• Are you “overly sensitive?” (You might work well with children instead, who can’t yet express their needs and who need in-tune people like you). On the other hand, are you “lacking emotion?” (Customer service jobs probably aren’t for you).
  • Are you terrible at navigating workplace politics? (You might be better off running your own business). On the other hand, are you so chatty that you never get any work done at the expense of your company? (You might have a more lucrative career in sales).

Free yourself from the trap of mediocrity by first being honest with yourself. Stop rating every skill as a “3” on a scale of 1 to 5. Acknowledge activities that are stressful, boring, or unenjoyable. These activities likely aren’t your strengths, and that’s okay! Decide now if you’ll try to improve these areas, or if you’ll simply focus on areas where you naturally shine.

Your weaknesses tell you exactly where you shouldn’t be. Let them be closed doors that guide you to where you should be. Should = strength.

7. What do people hate you for?

These people aren’t trying to do you a favor, but if you look at the situation the right way, then they actually are. Haters are putting their energy into you—even if it’s negative—for a reason.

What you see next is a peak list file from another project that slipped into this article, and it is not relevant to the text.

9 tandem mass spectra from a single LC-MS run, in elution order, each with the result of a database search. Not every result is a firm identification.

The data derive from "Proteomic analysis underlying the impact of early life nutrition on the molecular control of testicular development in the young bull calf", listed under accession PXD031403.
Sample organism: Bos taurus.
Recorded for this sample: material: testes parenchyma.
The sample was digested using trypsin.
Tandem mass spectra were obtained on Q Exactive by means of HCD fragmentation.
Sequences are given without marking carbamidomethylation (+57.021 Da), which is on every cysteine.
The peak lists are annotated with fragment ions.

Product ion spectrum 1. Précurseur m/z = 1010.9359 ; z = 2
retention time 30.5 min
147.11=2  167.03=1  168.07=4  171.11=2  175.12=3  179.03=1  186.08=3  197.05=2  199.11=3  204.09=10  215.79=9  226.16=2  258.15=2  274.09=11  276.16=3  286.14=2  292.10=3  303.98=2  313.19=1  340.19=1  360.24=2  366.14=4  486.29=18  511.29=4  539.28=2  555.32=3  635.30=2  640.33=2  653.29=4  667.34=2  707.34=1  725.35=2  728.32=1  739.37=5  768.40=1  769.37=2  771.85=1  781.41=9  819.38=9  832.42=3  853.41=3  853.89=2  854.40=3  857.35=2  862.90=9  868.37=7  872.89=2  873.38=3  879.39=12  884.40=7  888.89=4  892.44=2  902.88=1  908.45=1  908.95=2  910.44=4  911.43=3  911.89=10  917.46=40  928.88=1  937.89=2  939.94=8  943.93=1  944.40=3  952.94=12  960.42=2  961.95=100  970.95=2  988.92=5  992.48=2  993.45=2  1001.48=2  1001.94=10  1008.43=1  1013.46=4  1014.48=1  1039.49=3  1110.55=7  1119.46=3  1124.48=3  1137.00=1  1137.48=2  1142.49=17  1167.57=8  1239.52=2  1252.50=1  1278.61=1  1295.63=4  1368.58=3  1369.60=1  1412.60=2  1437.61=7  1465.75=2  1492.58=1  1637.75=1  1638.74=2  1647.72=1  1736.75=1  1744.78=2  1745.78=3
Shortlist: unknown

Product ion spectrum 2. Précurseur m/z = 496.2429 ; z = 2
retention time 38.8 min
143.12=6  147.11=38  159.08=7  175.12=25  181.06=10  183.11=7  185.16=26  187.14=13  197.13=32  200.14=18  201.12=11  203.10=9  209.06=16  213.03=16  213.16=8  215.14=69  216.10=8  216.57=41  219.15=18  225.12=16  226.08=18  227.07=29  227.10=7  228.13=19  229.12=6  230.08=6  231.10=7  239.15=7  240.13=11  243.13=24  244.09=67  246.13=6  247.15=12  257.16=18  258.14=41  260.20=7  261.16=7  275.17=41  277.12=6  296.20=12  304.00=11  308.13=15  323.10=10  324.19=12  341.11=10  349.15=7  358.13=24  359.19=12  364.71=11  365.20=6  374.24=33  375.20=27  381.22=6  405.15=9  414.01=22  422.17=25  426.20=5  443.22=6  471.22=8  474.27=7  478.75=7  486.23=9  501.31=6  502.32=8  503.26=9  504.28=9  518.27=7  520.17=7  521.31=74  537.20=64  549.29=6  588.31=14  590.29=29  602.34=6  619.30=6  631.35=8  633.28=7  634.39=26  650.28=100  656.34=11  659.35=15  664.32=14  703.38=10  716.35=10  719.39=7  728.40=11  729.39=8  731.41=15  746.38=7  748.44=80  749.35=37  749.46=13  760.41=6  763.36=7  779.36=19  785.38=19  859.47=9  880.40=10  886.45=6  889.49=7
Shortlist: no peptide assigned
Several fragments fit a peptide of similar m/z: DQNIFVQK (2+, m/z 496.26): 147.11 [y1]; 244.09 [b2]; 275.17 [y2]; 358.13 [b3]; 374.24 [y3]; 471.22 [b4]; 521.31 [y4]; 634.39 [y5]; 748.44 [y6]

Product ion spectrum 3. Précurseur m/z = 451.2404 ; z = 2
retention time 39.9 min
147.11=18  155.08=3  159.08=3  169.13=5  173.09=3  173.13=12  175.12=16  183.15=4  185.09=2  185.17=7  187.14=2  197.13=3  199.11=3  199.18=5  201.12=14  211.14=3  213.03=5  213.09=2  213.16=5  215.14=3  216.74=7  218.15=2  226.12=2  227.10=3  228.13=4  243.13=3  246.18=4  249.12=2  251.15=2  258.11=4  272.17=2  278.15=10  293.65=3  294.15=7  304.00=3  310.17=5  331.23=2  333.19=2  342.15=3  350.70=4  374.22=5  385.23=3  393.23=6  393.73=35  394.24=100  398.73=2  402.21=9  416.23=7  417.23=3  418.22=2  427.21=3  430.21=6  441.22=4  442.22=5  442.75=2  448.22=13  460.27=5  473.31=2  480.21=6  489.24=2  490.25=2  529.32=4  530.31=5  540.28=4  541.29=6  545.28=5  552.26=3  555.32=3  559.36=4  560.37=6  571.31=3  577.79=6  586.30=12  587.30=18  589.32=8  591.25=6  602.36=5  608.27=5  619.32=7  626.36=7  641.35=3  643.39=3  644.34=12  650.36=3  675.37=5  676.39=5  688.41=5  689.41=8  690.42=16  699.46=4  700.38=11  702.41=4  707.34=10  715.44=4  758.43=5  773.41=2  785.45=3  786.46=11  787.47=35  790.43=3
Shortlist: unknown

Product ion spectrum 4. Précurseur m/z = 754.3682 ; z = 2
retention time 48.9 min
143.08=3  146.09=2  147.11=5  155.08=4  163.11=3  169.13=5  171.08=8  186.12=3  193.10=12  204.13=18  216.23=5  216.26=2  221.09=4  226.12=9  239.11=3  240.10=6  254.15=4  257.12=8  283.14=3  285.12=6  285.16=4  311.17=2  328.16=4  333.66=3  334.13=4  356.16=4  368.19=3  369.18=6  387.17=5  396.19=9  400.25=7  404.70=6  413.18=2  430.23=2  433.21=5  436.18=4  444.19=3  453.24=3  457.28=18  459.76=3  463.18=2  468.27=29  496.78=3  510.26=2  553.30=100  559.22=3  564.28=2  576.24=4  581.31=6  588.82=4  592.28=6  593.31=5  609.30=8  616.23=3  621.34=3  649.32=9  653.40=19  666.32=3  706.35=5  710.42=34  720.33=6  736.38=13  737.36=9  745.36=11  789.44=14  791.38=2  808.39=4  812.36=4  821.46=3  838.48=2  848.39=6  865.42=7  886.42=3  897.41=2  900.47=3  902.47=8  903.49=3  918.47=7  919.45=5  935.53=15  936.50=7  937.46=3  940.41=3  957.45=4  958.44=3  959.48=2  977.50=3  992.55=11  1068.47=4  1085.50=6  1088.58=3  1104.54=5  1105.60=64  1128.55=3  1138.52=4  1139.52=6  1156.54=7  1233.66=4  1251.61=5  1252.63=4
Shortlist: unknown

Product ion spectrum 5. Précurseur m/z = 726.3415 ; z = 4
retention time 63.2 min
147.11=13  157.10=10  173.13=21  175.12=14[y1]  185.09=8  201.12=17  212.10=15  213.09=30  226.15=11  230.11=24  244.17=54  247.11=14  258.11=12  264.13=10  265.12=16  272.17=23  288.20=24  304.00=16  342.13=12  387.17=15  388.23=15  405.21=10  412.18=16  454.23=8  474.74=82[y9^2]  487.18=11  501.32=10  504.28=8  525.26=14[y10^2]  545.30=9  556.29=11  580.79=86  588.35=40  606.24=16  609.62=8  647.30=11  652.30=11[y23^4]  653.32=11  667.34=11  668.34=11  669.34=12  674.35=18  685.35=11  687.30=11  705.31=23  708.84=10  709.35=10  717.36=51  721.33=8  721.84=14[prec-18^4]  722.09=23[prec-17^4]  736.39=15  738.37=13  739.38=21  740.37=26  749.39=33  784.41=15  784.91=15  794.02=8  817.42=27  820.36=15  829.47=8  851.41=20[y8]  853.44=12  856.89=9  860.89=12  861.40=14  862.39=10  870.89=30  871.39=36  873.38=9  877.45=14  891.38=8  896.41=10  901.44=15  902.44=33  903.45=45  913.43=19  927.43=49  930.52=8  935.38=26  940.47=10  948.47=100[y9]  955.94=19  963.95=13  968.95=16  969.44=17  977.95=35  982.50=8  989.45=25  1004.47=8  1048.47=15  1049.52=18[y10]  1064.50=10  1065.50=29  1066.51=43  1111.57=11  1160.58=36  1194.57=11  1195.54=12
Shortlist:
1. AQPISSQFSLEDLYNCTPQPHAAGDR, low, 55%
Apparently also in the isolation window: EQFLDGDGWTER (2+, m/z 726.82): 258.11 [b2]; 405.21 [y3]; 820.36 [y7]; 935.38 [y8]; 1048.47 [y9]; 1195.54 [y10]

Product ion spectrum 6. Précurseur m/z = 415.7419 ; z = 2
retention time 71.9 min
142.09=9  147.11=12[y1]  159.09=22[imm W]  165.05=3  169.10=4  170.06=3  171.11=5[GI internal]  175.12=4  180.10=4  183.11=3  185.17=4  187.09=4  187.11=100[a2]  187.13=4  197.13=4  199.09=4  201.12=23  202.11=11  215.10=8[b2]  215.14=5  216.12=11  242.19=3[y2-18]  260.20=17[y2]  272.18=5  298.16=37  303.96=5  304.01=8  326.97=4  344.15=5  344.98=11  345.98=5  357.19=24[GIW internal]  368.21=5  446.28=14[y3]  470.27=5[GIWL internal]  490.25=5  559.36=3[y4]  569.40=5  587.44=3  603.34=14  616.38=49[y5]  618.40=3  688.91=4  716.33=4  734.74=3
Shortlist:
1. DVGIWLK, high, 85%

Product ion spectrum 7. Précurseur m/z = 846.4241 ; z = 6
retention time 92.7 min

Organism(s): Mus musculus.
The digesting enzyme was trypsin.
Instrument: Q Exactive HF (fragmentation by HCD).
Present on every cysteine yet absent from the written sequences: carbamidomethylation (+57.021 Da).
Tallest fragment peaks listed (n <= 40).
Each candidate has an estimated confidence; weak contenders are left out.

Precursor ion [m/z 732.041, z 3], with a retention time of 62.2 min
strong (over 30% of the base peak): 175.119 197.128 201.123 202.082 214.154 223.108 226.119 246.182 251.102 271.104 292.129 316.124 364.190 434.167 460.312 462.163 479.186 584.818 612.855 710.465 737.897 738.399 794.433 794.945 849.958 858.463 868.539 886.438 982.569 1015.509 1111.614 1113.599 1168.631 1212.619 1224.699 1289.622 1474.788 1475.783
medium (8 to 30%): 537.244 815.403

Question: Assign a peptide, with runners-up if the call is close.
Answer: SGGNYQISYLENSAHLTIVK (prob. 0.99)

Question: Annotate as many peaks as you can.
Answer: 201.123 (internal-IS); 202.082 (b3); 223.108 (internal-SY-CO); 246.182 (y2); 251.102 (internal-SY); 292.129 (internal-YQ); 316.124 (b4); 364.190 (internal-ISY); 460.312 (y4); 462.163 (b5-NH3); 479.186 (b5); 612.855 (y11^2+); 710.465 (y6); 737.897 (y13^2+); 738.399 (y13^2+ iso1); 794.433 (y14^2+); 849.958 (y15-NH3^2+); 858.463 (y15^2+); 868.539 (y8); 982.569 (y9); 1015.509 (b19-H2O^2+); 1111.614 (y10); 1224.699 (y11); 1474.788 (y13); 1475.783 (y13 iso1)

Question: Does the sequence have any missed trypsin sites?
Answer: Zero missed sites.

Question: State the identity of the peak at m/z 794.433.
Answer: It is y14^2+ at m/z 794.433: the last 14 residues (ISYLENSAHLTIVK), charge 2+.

Jealously, obsession, cruelty, and passive aggressive behavior mean that you have something that the other person doesn’t. As in, they’ve given up on becoming you and have resorted to pulling you down instead. (This is especially true for females). Putting you down, imitating you, or gossiping about you are all signs that you have an envious winning streak.

Think about what makes these people so upset. What specific activities have they seen you accomplish? Which of your talents do they know about? What common goals are you currently working on? There’s a gap between you and them, and in that gap lies your strengths.

Next Steps

In the end, be true to yourself. How good will you ever be at something if your heart isn’t in it? Let your interests lead you. Your passion will help you grow almost any strength you desire, even if you aren’t good at it right now. You just need to live your life for you and not for anyone else.

If you still aren’t convinced about your strengths, think about what lead you to this article. Reading, researching, and self-improvement are all strengths. You identified 3 more strengths just by reading this article!

Now, where do you go from here?

Look high and low for things that you’re good at. Your strengths are more than your big milestones and achievements; your strengths are buried in the processes and everyday actions that led up to these moments. Think about yourself through the eyes of others, and even ask for their opinion if you’re willing to hear it.

You have awesome strengths! Stay tuned for the next article to learn how to turn these strengths into opportunities.

(Cover Photo by Brooke Cagle on Unsplash).